How To Deal With Poor Performance


I was posed a question on Twitter after my blog post last week, Help Employees Believe In Themselves. The question that I was asked was “How do you deal with an employee who is not performing?” That’s a hard question to answer in only 140 characters, so it prompted this post.

I ask this question first; “Is the employee new and is still in the learning stage? OR is this a seasoned employee?”

It is important to make that distinction.

A new employee needs time to get up to speed. If they are learning at a slower pace than other employees, maybe they have not been provided sufficient training. Maybe they need a little bit of extra help. The best thing to do in a case like this, is to sit down with the new employee and ask what supports they need to help them be successful in their new role. A dialogue needs to be started so that the employee knows what is expected of them. Goals and timelines need to be established with regular check-ins to make sure everything is going okay. It is my belief that you have to provide the supports necessary to help a new employee be successful. There is nothing worse than being put into a new role with the expectation that you’ll sink or swim, with no guidance or training. If the new employee continues to struggle after being provided ample training, coaching and supports, then there may be no alternative but to end the employment relationship. Sometimes there may be an opportunity to move this employee into another role that would better suit them before going the termination route.

The second situation is the one that I come across more often. It goes something like this; you have an employee who has been around for a while and is either lazy, has a bad attitude, or generally ‘needs improvement’. Usually I (HR) am informed of this employee when a manager loses patience after tolerating bad performance for months and comes in my office wanting to terminate the employee. I first ask the manager if they have spoken with said employee about their performance and have provided counseling and opportunities for the employee to improve. I would say about 3/4’s of the time the response that I get from the manager is “No.”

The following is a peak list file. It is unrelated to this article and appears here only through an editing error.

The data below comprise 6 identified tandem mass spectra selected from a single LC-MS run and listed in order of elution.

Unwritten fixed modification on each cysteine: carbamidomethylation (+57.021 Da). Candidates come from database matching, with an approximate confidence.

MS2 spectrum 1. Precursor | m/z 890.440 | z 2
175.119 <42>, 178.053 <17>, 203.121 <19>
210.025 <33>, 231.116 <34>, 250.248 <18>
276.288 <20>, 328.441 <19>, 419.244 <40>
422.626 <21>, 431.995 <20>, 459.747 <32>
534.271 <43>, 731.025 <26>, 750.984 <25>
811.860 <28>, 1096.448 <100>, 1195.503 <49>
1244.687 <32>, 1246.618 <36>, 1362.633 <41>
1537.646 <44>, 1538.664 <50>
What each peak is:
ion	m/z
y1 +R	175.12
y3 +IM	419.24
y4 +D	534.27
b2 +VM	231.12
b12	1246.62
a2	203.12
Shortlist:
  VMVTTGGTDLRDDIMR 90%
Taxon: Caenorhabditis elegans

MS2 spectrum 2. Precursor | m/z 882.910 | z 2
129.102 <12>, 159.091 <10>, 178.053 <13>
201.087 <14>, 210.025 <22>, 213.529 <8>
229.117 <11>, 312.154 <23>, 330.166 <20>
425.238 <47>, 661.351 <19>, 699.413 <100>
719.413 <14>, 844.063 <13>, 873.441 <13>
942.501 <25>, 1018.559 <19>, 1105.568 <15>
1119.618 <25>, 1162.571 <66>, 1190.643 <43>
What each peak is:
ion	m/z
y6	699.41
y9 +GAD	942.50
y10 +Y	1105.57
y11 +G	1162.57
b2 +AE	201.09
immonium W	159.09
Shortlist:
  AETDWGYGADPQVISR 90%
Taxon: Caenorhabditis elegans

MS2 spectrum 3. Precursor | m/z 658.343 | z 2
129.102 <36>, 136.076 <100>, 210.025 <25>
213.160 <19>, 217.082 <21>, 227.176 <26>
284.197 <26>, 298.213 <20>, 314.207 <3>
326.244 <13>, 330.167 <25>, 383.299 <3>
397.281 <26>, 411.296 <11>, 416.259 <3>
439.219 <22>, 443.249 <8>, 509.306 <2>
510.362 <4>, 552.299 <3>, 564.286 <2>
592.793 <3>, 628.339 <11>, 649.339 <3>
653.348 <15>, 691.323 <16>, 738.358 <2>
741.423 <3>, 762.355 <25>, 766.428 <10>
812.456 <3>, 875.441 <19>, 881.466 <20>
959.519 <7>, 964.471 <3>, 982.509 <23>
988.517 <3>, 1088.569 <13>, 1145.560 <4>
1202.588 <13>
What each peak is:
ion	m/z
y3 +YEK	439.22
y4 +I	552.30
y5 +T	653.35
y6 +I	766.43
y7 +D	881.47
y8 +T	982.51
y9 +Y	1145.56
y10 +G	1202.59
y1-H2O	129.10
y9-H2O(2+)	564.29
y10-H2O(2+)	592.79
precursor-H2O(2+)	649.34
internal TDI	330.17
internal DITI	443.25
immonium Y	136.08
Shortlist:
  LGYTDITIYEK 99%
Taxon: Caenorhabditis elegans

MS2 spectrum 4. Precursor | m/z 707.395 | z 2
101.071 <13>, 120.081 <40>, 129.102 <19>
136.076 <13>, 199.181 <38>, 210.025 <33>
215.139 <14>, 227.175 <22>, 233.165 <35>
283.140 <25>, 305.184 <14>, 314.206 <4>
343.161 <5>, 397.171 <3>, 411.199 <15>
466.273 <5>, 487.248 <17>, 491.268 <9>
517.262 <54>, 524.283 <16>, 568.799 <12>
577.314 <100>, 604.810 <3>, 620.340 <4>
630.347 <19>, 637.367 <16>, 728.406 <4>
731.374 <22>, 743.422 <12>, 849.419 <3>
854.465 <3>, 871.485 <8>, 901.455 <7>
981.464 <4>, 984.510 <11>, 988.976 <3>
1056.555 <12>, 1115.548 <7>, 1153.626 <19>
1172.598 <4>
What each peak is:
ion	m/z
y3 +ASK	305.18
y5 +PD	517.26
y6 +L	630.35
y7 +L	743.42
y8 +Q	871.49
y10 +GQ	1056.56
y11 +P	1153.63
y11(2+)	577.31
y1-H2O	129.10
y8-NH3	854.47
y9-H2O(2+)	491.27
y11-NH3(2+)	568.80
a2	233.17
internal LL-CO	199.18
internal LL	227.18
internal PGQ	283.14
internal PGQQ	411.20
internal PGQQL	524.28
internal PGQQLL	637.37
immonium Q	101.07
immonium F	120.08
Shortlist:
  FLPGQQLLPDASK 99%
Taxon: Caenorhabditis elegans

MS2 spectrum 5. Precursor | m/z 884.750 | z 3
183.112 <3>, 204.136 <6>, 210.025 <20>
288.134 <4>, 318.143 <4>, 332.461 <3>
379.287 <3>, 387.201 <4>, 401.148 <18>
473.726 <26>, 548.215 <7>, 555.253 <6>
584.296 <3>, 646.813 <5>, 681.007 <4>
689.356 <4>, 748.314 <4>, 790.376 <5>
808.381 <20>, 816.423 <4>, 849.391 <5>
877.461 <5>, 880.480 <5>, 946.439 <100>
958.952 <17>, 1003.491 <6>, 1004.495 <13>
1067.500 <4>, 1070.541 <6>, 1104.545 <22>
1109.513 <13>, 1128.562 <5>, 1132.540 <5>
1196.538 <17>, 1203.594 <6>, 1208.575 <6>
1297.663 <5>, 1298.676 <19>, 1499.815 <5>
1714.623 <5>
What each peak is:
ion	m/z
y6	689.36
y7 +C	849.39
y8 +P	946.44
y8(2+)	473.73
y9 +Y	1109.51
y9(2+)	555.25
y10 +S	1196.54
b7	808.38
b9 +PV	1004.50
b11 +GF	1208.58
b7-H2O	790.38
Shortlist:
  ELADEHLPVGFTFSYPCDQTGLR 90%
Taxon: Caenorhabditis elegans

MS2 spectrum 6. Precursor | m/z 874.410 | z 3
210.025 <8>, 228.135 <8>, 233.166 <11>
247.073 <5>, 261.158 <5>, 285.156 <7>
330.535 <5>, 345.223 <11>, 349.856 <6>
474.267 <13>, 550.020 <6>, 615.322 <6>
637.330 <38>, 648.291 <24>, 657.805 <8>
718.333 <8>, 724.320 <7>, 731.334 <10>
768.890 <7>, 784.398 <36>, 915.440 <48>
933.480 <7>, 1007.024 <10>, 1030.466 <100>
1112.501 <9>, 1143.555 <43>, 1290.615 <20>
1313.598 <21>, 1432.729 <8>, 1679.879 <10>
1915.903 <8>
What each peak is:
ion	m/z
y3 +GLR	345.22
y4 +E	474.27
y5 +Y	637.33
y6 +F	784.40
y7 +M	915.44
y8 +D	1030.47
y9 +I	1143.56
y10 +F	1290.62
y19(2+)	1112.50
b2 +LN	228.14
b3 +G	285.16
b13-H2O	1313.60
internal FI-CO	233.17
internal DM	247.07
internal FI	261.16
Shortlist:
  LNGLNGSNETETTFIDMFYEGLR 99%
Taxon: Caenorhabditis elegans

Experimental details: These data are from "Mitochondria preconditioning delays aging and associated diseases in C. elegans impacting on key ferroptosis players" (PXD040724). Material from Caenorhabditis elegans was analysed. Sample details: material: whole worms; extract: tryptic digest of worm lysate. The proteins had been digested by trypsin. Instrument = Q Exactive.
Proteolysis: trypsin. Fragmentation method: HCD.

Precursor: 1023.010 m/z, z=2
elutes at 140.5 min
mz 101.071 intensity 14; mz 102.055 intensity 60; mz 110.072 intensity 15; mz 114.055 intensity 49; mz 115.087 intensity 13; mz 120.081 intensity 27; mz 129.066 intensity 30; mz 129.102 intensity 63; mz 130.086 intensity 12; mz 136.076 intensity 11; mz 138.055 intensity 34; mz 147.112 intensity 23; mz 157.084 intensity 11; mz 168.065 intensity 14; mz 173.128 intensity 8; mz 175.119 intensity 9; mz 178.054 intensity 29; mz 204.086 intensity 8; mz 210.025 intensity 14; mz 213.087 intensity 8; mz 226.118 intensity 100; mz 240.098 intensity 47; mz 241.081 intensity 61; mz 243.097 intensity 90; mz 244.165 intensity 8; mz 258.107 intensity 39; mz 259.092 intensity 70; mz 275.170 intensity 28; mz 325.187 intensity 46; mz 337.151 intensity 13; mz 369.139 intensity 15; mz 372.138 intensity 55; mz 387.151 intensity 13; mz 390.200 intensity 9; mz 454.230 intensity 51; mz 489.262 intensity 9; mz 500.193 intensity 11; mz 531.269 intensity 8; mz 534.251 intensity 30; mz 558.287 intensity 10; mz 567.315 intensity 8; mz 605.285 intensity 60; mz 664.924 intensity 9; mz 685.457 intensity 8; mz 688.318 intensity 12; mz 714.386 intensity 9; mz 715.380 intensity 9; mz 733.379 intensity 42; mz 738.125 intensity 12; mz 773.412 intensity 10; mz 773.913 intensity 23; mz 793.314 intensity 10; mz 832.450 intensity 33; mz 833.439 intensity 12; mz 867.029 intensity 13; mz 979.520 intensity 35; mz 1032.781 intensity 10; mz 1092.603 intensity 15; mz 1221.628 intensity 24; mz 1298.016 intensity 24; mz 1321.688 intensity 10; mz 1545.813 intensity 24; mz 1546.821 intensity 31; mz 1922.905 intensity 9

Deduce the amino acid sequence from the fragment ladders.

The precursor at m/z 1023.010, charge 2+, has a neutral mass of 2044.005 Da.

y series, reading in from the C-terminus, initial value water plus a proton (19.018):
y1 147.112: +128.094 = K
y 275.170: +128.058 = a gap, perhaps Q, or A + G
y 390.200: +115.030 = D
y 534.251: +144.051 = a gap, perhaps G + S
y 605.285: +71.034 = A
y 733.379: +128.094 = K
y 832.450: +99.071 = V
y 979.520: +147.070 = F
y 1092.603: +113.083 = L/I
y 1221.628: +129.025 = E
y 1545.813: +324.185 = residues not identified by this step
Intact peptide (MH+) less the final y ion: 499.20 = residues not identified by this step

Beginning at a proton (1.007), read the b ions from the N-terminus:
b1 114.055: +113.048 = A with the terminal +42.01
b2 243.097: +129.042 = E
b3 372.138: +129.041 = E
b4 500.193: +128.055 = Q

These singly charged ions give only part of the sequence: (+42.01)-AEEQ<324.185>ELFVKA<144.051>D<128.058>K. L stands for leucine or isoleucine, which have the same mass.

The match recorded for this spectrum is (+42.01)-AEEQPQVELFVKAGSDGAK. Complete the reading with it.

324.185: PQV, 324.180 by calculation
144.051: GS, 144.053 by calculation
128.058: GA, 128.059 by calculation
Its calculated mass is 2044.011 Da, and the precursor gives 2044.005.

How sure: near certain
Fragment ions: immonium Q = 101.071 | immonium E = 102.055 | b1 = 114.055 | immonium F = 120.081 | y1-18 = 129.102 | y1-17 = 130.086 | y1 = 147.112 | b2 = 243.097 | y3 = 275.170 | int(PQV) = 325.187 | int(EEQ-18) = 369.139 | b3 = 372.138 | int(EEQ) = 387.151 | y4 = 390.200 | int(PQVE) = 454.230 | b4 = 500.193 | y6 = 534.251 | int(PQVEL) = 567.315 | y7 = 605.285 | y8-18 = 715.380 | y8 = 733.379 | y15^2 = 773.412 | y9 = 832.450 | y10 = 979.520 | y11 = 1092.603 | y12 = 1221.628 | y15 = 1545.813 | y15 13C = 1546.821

I provide guidance to the manager about the conversation that they need to have with the employee and send them on their way. This is generally what I tell them to do:

1) You have to have a conversation with the employee that is not performing up to par. It will be a difficult conversation, but avoiding it makes matters worse, and in the end it will affect the whole team. The rest of the staff may start to feel resentment towards the employee that is not performing well, especially if they have to pick up the slack. Avoidance is not a solution to the problem.

2) When you sit down with the employee be prepared with specific examples of their behavior/actions. Don’t generalize with statements such as “You are not pulling your weight” or “You have a bad attitude”. While those statements may be true, you need concrete examples to help reinforce your message. Examples such as “Last week I asked you to do X,Y,and Z. You did complete what I asked and as a result other employees had to cover for you. Doing X,Y, and Z is part of your job and the expectation is that you finish it.”

3) Ask “How can I help you?”. Managers need to provide opportunities for the employee to improve. Maybe they need some extra training. Every effort should be made to coach and counsel the employee.

4) Come up with a plan for improvement. This should be a two way discussion. Set goals and objectives. Put them in writing and have the employee sign off on them. Have regular check-ins to see how the employee is doing.

5) Before the meeting is finished ask the employee what they heard. It is important to have them repeat back to you what they think the message of the meeting is. If the employee gets upset and yells, or tries to blame it on someone else it is important not to react to it. I teach managers to remain calm and to be a mirror and reflect back what they are observing. If the employee did not understand the message, repeat it. Then ask to see them again in a couple of days to see how they are doing and to review what was discussed.

If after several attempts of coaching and counselling the employee there is no improvement, then it may be time to end the employment relationship. It is my belief and philosophy that ending the employment relationship for poor performance should not come as a surprise to the employee. They should have been given ample opportunities to improve with your help and support.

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